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How is it that a DNA coding system with only 4 bases can yield so many possibilities? Also, how many unique coding sequences can there be with a DNA code that is 8 base pairs long? Hint: 4^n combinations. I've gone through this in my textbook, but I don't understand how to get the answer for it.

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  • $\begingroup$ The title should be an actual, specific question. Also, homework questions are discouraged if you do not include an attempt to solve them (or at least some initial ideas). $\endgroup$ Commented Feb 17, 2016 at 22:53
  • $\begingroup$ I agree, you should think about this, though I gave you an anwser which I hope will get you to the answer to your problem set. $\endgroup$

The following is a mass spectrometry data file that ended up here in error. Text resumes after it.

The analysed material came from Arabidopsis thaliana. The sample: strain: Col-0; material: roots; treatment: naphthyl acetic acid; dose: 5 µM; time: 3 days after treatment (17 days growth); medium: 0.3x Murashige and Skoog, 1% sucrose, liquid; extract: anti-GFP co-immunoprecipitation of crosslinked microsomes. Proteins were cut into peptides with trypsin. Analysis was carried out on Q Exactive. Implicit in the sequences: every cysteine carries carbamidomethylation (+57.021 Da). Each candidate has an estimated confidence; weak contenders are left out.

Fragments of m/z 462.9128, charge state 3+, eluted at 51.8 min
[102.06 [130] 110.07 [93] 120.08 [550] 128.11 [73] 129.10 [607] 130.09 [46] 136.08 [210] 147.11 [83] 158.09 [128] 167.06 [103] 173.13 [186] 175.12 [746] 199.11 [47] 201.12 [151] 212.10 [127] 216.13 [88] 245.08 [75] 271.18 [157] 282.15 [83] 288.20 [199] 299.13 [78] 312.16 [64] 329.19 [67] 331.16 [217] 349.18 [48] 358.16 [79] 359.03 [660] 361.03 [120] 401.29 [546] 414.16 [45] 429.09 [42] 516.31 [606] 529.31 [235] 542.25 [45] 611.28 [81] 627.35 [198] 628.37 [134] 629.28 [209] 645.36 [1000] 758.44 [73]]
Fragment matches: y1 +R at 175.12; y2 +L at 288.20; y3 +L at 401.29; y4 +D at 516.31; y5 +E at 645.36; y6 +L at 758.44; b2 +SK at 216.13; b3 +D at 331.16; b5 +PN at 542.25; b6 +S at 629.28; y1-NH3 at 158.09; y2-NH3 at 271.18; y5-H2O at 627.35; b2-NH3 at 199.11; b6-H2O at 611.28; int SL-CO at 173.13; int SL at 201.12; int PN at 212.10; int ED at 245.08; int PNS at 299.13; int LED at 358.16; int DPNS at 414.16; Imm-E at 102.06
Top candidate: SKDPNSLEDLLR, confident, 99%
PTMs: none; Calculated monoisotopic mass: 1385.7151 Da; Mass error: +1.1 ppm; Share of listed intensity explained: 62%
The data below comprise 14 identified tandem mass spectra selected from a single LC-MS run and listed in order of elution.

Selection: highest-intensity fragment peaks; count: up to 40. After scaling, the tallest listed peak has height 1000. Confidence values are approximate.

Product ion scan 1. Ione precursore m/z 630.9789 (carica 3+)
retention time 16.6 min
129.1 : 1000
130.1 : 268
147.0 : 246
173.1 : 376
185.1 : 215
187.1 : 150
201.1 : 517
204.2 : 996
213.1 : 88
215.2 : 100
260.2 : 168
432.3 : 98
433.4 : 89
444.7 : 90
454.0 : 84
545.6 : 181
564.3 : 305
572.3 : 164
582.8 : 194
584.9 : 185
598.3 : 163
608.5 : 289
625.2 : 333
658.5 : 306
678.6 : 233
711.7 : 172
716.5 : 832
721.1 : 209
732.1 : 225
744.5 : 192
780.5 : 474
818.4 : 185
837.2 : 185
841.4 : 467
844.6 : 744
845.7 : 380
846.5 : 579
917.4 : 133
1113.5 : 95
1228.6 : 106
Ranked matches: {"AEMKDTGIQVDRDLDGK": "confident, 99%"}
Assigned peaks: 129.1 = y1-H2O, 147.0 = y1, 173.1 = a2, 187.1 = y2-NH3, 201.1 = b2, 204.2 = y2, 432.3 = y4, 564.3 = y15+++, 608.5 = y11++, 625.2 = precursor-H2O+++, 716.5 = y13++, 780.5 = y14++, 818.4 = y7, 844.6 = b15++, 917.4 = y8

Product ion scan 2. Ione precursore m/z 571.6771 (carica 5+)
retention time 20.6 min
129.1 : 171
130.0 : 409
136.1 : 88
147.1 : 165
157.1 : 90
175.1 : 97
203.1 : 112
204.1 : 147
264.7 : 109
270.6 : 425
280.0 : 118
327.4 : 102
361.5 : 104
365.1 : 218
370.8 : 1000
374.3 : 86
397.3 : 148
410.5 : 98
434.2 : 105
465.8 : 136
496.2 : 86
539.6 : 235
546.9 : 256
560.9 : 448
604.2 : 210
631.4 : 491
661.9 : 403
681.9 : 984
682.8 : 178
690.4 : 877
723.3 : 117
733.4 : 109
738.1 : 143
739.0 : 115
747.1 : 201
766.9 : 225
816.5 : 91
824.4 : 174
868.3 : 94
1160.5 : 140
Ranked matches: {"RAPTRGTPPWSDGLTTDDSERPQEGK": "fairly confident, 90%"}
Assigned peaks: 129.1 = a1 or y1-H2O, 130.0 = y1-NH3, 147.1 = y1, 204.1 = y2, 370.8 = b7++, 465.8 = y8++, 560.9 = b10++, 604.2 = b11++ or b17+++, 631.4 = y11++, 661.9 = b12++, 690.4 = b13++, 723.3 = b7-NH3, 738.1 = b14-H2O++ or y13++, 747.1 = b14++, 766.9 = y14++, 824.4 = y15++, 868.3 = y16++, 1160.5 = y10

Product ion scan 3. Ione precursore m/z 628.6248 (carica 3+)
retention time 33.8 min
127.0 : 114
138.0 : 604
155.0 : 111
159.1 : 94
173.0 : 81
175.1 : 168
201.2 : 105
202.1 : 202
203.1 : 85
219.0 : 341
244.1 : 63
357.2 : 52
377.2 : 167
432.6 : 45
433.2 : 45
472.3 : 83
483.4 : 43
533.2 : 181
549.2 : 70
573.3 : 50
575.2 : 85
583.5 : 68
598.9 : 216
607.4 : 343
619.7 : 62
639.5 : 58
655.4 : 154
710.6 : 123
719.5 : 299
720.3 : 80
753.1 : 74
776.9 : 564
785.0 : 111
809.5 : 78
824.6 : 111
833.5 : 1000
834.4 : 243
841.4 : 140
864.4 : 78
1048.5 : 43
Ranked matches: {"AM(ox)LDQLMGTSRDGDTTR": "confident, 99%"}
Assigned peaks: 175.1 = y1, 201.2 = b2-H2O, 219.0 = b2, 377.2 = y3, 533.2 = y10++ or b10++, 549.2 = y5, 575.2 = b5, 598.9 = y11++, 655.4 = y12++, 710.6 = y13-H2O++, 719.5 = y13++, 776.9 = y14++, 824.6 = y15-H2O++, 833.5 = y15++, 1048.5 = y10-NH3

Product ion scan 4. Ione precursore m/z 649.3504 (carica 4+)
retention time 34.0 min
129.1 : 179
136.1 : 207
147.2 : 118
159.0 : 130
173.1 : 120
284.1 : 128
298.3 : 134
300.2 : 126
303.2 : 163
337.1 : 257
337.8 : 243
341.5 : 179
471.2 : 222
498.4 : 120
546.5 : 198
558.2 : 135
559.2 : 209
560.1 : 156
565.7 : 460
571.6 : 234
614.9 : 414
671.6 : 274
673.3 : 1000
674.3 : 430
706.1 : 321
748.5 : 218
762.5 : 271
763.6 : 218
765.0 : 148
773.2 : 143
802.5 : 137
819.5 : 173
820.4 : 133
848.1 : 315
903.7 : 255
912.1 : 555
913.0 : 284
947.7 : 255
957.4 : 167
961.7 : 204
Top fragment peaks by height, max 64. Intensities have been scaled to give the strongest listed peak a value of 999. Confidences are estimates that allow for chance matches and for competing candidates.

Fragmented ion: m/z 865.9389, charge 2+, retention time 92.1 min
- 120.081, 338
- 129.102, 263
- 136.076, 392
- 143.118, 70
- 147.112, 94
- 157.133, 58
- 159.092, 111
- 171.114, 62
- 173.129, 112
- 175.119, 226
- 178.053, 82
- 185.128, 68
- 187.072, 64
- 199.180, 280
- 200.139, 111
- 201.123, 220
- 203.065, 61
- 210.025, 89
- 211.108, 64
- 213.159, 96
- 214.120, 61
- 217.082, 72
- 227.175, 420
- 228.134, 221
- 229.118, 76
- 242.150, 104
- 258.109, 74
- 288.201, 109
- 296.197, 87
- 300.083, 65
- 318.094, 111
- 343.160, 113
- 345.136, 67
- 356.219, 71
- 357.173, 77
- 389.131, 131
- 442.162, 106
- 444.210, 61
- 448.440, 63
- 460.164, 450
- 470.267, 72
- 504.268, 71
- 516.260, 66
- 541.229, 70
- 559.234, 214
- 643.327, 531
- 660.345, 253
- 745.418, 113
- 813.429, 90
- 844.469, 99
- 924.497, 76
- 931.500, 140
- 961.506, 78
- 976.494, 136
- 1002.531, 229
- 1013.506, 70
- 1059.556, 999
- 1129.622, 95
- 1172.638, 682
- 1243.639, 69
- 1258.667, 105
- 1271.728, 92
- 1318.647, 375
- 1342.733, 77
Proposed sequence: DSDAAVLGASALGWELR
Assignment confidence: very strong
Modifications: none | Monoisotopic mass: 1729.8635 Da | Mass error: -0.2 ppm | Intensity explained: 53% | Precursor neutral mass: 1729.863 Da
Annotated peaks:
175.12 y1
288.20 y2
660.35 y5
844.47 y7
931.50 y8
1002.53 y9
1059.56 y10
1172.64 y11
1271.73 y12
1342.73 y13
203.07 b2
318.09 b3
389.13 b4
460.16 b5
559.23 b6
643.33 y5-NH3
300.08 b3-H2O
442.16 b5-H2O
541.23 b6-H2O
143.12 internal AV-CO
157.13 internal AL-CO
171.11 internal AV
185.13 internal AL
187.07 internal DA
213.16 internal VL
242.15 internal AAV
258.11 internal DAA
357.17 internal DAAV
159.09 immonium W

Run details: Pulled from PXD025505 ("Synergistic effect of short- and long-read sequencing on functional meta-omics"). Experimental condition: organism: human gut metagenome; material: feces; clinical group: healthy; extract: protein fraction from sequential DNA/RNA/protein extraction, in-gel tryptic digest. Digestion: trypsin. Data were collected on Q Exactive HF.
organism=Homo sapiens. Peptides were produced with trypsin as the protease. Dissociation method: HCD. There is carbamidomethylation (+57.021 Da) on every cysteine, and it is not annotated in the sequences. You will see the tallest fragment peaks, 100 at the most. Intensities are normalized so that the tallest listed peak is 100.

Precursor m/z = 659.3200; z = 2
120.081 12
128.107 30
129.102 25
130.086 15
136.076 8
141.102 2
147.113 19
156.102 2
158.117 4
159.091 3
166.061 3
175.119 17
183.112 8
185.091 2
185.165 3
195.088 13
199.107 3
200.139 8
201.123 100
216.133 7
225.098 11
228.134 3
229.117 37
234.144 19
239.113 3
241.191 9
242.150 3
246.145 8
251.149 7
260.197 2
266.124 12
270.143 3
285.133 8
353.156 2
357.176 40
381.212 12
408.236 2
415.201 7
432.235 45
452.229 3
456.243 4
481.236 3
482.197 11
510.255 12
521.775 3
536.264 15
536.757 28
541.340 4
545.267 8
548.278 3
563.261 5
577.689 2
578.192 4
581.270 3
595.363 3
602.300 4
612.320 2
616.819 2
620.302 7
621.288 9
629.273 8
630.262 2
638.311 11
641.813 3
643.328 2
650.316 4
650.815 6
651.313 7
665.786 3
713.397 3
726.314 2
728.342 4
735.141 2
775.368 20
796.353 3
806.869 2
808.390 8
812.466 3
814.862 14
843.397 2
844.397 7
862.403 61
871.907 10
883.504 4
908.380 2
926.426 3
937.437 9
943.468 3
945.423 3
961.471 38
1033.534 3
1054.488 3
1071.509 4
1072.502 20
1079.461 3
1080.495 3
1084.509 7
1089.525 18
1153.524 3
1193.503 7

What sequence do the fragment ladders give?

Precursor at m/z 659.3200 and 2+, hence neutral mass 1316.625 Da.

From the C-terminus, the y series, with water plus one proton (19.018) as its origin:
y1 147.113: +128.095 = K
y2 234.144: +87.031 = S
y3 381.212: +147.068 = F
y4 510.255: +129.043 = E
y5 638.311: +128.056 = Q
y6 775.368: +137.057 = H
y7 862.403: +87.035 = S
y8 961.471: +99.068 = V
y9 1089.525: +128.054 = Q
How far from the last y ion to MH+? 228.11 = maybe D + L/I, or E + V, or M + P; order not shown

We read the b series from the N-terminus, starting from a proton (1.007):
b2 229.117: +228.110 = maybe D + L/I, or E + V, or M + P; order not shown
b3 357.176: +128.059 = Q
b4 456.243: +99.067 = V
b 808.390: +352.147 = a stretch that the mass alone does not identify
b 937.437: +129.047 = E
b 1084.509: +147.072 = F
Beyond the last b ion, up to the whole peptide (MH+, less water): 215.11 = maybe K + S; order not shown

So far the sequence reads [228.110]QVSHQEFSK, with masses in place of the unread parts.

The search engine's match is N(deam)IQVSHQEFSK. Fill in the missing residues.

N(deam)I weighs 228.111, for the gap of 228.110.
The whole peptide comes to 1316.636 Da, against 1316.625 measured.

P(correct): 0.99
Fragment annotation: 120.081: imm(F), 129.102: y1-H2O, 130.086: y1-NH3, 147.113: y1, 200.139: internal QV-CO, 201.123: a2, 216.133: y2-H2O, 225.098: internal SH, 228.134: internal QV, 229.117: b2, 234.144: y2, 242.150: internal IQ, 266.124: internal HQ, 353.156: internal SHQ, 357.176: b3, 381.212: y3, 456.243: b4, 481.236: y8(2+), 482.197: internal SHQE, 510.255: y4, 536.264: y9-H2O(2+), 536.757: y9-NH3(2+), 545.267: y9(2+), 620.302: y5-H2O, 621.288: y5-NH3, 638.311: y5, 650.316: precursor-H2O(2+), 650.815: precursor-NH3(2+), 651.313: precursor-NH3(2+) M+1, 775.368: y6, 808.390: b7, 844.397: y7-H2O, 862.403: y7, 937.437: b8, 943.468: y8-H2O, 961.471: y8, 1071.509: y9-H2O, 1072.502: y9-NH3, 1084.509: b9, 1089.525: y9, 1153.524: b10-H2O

– Xqua
    Commented Feb 18, 2016 at 0:53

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4 bases (A T C G) leads to 4 possible value per bit of information, which then leads to the formula: 4^n (n being the number of base). For the first part of your question regarding how can you have so much information, it has to do with n, as you increase the number of bases the number of different combinations increases exponentially. For a comparison, your computer stores information in a 2 value bit system (1 or 0).

If you plot the number of possibilities, you will see that DNA outpace computers very quickly, as an exponential of base 4 will go faster (2*2 = 4, 4*4 = 16, already at 2 bits you have 4 times as many possibilities)

DNA VS computer bits

With that in mind, you can compute the number of possibilities for any given number of bits (or bases in your case).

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